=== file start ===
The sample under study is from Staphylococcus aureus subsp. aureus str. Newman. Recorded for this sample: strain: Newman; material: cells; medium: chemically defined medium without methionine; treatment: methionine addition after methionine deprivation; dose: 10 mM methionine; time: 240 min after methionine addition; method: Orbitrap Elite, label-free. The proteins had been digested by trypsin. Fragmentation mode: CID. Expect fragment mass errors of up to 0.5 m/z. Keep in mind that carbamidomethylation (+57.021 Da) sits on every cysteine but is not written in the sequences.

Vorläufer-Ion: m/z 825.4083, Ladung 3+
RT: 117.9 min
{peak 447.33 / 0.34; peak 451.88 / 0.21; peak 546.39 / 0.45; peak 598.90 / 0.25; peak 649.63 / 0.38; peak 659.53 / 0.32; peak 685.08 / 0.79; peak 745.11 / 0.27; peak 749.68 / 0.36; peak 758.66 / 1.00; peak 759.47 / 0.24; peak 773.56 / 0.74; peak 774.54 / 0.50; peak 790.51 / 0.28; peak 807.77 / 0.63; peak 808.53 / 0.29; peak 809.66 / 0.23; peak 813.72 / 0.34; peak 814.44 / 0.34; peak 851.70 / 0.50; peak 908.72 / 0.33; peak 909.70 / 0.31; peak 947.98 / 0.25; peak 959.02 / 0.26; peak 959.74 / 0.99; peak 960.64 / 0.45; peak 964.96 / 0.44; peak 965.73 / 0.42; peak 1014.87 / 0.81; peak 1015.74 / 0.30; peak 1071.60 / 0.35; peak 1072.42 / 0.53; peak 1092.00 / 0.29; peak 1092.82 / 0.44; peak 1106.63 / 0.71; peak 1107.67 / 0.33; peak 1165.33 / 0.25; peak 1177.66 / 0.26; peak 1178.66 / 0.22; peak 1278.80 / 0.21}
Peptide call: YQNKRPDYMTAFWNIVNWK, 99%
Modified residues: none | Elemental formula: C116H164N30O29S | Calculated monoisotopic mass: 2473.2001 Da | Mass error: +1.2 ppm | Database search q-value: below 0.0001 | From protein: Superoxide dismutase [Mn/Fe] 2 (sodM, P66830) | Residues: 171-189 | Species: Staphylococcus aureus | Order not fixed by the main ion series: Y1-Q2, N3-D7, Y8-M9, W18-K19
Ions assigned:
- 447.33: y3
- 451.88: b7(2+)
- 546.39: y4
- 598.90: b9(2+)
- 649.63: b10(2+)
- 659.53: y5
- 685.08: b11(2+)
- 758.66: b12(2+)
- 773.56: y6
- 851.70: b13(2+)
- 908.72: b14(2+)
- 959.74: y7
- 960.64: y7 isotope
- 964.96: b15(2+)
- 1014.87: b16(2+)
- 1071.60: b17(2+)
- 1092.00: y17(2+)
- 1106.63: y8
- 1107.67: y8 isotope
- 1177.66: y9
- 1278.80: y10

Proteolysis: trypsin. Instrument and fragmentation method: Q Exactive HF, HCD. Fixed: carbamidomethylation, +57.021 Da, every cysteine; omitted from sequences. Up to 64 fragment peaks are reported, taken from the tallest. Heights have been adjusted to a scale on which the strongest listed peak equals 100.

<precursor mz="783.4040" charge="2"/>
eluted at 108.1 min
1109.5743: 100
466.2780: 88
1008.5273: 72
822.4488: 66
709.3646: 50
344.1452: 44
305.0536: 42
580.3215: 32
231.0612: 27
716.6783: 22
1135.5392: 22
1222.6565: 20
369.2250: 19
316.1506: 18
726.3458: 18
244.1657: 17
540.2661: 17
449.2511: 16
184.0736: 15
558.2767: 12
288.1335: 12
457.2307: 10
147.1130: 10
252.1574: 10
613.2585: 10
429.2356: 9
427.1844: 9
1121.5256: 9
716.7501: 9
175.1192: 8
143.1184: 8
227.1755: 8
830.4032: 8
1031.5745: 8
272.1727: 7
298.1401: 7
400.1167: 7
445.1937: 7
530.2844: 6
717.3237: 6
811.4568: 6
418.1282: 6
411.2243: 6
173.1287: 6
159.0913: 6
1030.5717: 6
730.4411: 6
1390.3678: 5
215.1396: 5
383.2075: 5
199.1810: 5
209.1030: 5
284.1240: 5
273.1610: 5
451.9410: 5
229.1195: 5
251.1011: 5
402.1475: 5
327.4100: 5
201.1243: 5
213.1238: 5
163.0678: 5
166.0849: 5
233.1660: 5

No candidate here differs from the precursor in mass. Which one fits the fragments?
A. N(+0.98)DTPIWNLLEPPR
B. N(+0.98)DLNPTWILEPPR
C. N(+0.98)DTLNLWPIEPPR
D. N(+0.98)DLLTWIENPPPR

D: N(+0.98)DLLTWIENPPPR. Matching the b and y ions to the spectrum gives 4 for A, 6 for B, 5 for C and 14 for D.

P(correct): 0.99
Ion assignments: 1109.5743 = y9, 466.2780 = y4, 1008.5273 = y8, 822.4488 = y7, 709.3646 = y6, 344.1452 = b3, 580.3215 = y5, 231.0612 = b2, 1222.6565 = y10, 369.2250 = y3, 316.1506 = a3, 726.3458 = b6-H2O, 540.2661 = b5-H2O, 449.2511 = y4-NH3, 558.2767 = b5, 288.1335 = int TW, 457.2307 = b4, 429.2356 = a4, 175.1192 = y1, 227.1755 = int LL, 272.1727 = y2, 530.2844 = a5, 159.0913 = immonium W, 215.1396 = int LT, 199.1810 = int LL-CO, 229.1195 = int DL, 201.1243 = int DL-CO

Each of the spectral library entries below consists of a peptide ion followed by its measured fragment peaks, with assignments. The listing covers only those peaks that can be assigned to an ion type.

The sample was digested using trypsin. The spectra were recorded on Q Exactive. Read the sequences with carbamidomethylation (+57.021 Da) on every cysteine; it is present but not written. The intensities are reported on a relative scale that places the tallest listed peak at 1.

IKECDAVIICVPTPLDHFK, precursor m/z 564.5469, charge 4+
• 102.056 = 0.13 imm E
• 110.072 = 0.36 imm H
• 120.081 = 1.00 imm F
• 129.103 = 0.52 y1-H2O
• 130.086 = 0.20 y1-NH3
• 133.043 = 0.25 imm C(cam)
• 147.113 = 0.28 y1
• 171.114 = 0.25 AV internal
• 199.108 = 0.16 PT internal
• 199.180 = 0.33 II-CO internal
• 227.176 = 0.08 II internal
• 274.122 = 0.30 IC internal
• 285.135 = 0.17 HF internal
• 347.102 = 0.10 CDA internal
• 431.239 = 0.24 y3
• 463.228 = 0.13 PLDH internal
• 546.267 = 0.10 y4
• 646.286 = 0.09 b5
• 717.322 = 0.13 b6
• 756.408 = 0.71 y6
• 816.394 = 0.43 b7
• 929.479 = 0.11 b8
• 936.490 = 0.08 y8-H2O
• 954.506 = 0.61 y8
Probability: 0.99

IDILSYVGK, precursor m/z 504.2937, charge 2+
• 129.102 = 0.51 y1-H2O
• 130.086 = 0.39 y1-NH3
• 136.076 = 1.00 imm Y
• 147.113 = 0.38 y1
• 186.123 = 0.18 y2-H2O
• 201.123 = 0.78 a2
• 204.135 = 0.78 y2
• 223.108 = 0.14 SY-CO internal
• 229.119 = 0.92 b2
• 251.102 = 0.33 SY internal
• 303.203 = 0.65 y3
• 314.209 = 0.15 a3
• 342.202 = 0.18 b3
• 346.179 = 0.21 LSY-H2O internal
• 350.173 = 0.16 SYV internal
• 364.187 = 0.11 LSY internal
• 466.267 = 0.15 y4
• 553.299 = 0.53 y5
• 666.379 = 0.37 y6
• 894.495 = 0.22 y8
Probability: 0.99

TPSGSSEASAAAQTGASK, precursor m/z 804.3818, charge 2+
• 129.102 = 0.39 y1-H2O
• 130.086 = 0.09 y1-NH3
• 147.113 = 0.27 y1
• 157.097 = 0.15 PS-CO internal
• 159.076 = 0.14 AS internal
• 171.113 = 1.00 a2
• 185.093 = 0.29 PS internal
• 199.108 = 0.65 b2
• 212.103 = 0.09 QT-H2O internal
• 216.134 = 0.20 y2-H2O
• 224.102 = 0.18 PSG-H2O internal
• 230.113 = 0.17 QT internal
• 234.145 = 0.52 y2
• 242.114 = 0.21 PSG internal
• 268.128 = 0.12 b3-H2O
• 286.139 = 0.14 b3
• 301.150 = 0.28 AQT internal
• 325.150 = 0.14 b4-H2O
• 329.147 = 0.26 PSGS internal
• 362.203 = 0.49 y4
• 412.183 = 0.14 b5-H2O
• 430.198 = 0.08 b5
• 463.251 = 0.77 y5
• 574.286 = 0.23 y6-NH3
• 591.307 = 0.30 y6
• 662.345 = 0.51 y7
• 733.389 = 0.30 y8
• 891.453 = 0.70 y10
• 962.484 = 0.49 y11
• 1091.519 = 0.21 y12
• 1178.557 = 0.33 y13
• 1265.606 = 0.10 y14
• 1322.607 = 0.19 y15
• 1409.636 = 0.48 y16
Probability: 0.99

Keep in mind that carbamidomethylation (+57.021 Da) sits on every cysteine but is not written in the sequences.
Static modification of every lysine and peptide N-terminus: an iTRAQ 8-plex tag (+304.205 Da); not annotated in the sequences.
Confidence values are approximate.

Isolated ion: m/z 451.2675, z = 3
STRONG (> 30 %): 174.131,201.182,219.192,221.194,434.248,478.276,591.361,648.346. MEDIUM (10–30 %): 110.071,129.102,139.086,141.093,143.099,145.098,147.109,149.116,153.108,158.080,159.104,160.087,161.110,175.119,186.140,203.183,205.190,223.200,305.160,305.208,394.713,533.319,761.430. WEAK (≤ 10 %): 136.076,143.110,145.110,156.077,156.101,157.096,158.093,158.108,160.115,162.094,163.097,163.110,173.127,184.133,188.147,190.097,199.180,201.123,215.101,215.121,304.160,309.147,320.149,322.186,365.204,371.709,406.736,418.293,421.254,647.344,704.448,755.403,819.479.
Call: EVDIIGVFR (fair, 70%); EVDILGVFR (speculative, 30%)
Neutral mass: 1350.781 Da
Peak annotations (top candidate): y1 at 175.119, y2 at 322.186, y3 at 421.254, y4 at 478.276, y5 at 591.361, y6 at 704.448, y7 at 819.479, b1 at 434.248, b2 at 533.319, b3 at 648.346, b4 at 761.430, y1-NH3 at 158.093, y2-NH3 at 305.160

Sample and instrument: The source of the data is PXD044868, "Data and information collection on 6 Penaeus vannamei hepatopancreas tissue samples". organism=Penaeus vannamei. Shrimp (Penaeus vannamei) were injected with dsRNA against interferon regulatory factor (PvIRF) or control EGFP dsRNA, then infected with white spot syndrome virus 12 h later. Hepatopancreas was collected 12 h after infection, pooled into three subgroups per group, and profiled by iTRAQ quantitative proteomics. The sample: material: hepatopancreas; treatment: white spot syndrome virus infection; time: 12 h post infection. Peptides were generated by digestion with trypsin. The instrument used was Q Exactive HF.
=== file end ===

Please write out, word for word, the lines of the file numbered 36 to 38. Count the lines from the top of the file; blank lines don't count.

709.3646: 50
344.1452: 44
305.0536: 42